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Wednesday, September 25, 2013

Family Camping Trip

Here we go 

The most important thing to remember is, camping isn't about how much you can bring, it's about how much time you'll spend making lifelong memories, and in doing so, creating future campers in the process.  It just so happens that if you don't bring a few of these things though, your camping experience might be memorable for the wrong reasons.  It's always a good idea to plan your trip ahead of time and plan the packing accordingly.  Make a list and check it off as you go.

Practice camp

Take a camping pretest and set the tent up to air out in the yard.  Not only will the kids enjoy the new fort, they'll be excited about filling it with all their prized treasures.  If you have a fire pit, try out some outdoor campfire recipes--and don't forget the s'mores.  Get used to the buzzing, chirping and clicking of the outdoor air in the comfort of your own backyard.

Ground rules

Attitude is everything.  Make sure your attitude is positive about the camping trip, and the packing.  Enlist the help of every family member by giving them a list of things to find, organize and pack. Delegate a photographer or vidographer, an activity leader, a journalist and even an assistant to the cook.  This way everyone feels like he or she has an important camper responsibility.  Set the camp rules about curfew, bug spray, sunscreen, trash, food storage and management of swimsuits and clothing.  Remind everyone that you are a family team.  In setting these guidelines, everyone will be aware of the rules before the camping begins, that way there will be no time wasted on site.  Lastly, have patience, start this process early enough so that a time crunch wont be an issue, thus keeping anxiety at bay.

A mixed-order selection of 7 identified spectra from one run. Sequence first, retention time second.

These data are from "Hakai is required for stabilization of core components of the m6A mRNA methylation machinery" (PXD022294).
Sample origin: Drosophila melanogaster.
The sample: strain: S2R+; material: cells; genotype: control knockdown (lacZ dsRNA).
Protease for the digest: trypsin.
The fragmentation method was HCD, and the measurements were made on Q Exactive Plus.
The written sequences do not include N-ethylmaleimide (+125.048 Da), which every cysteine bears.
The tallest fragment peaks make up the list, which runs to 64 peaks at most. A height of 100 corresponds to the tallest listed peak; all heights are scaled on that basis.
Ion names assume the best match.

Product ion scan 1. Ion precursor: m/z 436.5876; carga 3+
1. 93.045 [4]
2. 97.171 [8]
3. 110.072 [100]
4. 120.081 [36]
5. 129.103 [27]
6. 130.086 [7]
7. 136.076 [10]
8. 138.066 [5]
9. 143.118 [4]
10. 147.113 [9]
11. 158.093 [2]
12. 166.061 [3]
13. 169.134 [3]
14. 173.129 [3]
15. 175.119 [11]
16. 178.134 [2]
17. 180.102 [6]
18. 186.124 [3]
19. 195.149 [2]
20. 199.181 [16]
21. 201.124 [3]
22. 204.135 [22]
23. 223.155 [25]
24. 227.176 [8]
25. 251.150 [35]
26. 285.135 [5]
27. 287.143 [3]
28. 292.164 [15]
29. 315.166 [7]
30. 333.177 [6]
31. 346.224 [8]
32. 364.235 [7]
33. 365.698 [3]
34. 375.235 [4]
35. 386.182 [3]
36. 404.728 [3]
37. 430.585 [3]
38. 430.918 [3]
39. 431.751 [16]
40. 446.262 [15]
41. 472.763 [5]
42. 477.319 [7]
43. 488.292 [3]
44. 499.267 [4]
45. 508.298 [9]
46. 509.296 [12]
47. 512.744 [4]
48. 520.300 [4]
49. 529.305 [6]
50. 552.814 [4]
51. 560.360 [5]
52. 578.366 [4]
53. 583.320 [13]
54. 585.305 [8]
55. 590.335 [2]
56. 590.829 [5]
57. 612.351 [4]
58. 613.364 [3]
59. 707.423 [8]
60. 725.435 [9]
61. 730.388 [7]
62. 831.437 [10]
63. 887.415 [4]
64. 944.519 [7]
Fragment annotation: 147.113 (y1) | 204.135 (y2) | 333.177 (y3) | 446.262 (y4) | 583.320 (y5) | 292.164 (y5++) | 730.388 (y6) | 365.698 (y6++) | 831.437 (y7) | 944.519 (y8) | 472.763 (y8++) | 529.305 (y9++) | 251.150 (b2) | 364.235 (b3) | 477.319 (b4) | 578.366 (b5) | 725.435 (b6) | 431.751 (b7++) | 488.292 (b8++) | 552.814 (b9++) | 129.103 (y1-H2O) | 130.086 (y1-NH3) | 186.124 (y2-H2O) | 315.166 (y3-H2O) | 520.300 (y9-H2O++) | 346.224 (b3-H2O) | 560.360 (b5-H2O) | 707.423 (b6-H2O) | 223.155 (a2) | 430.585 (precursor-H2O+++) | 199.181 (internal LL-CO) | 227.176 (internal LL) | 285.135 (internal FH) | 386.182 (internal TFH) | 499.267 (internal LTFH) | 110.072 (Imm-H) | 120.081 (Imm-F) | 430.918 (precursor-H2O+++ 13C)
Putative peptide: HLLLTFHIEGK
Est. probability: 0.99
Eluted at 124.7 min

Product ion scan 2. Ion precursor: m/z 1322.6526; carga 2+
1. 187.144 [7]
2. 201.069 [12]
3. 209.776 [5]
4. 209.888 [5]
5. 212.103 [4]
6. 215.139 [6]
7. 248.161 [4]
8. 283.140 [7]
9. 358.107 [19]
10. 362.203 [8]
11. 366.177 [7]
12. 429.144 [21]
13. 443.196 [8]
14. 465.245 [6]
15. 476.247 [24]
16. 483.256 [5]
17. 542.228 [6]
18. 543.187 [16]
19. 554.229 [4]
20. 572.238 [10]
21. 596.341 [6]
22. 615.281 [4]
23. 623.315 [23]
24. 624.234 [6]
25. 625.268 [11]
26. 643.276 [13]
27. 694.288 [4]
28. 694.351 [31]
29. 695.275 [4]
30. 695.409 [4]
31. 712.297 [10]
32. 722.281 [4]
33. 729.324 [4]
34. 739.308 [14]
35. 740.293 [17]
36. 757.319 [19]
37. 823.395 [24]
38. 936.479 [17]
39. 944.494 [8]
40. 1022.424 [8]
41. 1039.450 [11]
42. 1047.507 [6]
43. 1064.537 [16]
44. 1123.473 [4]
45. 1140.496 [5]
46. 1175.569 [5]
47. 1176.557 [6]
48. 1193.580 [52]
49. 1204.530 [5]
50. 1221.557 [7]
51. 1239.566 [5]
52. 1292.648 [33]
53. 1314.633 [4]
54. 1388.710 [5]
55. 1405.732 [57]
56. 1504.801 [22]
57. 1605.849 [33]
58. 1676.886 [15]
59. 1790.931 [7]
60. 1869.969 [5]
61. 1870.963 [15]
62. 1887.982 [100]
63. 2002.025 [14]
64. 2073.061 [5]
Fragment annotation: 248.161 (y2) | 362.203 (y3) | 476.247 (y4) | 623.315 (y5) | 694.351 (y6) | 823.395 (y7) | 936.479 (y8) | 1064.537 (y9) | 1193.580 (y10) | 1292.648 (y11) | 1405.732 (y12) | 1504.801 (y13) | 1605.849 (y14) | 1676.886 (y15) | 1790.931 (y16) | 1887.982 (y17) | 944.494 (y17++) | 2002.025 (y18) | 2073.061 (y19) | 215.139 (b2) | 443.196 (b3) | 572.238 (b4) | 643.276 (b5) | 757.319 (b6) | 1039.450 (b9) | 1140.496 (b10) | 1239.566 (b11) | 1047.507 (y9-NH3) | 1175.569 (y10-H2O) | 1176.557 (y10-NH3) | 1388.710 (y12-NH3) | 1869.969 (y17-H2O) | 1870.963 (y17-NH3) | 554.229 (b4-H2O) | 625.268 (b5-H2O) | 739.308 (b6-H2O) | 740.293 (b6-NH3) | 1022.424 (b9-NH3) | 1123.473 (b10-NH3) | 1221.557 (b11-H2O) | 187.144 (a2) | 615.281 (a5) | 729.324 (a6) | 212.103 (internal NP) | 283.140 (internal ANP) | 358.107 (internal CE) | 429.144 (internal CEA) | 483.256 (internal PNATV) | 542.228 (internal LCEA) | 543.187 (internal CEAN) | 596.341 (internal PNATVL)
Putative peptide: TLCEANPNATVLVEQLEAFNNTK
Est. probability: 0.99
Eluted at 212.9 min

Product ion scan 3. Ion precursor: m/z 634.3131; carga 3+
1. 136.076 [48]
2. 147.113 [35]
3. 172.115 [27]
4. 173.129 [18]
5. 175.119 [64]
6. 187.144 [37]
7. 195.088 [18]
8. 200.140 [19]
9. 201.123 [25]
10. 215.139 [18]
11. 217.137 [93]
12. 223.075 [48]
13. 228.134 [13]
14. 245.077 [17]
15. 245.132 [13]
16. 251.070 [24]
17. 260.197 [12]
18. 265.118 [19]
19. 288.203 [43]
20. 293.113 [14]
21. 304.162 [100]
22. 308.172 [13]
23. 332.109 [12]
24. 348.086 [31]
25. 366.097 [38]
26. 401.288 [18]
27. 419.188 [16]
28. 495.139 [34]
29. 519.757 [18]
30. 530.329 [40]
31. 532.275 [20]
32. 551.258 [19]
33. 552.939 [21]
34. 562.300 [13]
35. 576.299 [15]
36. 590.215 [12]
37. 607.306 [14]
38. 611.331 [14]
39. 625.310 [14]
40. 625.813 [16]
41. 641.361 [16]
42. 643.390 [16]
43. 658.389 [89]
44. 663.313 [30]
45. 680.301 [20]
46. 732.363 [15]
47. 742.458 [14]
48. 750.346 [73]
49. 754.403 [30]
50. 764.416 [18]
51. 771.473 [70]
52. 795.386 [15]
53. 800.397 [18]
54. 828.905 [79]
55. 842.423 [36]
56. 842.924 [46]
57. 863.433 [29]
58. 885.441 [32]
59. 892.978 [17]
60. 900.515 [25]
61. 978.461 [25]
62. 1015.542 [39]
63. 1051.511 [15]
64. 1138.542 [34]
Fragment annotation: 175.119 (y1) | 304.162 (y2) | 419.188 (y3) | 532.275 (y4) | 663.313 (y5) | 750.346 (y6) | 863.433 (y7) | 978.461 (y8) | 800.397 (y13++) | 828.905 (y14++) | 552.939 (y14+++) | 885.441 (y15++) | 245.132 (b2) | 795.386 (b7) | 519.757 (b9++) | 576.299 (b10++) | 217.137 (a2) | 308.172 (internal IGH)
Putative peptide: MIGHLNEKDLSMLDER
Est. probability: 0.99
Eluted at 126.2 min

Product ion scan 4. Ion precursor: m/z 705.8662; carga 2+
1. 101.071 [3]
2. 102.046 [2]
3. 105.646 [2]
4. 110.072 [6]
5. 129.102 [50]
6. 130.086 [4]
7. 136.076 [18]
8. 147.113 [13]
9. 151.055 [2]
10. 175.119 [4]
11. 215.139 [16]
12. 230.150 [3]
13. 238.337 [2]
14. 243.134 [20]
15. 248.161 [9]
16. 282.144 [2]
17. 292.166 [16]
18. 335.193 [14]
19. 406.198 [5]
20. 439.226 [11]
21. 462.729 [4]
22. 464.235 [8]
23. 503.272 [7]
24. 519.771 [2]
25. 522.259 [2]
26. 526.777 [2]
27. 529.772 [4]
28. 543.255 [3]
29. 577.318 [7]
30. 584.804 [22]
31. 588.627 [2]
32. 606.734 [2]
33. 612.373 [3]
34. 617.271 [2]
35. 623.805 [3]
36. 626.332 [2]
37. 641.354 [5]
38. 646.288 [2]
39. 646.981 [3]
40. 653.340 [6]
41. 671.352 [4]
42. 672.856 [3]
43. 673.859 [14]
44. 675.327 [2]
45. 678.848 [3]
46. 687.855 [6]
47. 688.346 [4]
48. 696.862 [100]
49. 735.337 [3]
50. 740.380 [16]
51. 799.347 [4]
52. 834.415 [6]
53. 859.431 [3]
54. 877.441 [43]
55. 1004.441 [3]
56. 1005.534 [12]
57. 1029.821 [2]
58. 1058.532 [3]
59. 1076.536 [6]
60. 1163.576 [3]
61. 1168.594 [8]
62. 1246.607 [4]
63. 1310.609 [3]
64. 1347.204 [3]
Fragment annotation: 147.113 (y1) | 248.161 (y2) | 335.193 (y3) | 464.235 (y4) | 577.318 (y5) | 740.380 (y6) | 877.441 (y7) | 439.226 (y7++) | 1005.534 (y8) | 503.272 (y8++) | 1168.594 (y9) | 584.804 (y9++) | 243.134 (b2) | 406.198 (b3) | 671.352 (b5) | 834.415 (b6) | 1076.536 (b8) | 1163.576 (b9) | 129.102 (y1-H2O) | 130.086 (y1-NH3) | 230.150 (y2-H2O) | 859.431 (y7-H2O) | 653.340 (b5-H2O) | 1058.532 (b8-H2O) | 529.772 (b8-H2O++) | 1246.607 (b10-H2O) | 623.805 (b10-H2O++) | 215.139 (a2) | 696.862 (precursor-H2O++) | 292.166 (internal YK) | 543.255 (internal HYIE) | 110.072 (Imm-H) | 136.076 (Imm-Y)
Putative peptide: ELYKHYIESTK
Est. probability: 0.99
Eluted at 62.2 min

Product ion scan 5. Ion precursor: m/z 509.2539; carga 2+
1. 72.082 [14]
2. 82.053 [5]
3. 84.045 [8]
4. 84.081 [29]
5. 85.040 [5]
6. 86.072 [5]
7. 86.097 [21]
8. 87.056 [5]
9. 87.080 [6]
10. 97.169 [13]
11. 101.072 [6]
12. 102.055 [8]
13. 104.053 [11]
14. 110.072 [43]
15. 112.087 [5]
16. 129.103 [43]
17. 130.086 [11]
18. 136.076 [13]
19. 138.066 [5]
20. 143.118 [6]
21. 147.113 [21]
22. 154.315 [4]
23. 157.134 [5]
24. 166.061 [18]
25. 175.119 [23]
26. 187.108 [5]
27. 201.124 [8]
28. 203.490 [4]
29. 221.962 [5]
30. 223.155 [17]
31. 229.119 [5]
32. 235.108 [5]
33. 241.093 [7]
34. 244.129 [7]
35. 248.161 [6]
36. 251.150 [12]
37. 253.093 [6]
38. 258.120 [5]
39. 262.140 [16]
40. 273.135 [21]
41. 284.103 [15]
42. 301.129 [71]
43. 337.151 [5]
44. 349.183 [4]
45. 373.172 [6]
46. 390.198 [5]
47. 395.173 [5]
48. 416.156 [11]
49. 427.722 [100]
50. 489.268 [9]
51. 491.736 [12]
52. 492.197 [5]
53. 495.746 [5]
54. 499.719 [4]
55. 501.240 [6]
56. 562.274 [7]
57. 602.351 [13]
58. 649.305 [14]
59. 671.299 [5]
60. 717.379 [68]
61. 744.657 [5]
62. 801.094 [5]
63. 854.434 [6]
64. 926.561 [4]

Pack the fun items

Books for storytelling
Outdoor games
Nature identification guides
Telescope for stargazing
Journal, pencils and crayons
Map of the night sky
Small outdoor toys
Glow sticks
Buckets for collecting nature
Large book for collecting and pressing leaves
Flashlights for a dusk walk or for the tent
Campfire songbook
Guitar or Fiddle
Favorite stuffed animal
Bikes for trail riding
Fishing poles and supplies
Inflatable raft and lifevest
ATVs for the adventurer

Pack the essentials items

Bug spray (check out the article on natural bug sprays here)
Sunscreen (peruse this article for info on SPF)
Blankets and sheets or bedrolls
Rain coats
Toiletries - all the basic hygiene needs
Swim suits
Jeans or shorts
Socks and more socks
Extra clothes for layers.
Bike helmet
Closed toed shoes with good tread
Water shoes
Camping chairs
Picnic blankets
A project you're working on
Don't forget your good book

Pack the functional items

Storage baggies
Tin foil
Air mattress
Air pump
Plastic Cutlery
Paper plates and napkins
Canteens or water bottles
Clean water supply
Backpack for mini trips
Burner or grill
Ice packs
Wet wipes
Hand sanitizer
Paper towels
Food storage containers with lids
Garbage bags and shopping bags
Laundry bag

Pack the food items

Dried fruit
Baby carrots
Peanut butter
Hot dogs
Veggie straws
Veggies in foil packs
S'mores - a three-part must
Electrolyte replenishing drink
Juice boxes

Pack the scripts

Prescription medication
First aid kit with antibiotic cream and anti-diarrheal
Gauze and band-aids
Instant ice pack
Bandage wrap - in the even of a sprain
Allergy meds - should you suddenly find you're allergic to something
Calamine lotion for insect bites
Nasal saline or sinus wash
Poison ivy repellent and cream

Pack the storage items

To minimize while on the road, pack plastic bins to carry items, as well as to pack and unpack items easily.  Always have enough storage bags of various sizes, as well as plastic food containers to consolidate or store leftovers.  Garbage bags or laundry bags will help to keep the soiled clothing from the clean.  Using trash bags for refuse, and properly disposing of it will minimize the wildlife risk.

Cleaning up

Make sure to put all trash in proper receptacles and keep your area as clean as possible.  This will prevent an ant infestation, fly bombardment, and wildlife wonderment.  Restoring the site to its original state is honorable to our earth, and respectable to the campsite staff.  Be a good example of how to treat borrowed property.


To ensure fun is had and not forgotten anytime soon, document your trip either with video clips, pictures or a journal.  Camping is truly an organic experience that forces you to get away from the daily grind, the technological overload and the packed schedules that easily rob us of time with our children.  It allows you to enjoy the outdoors with your family, further solidifying the power of quality time.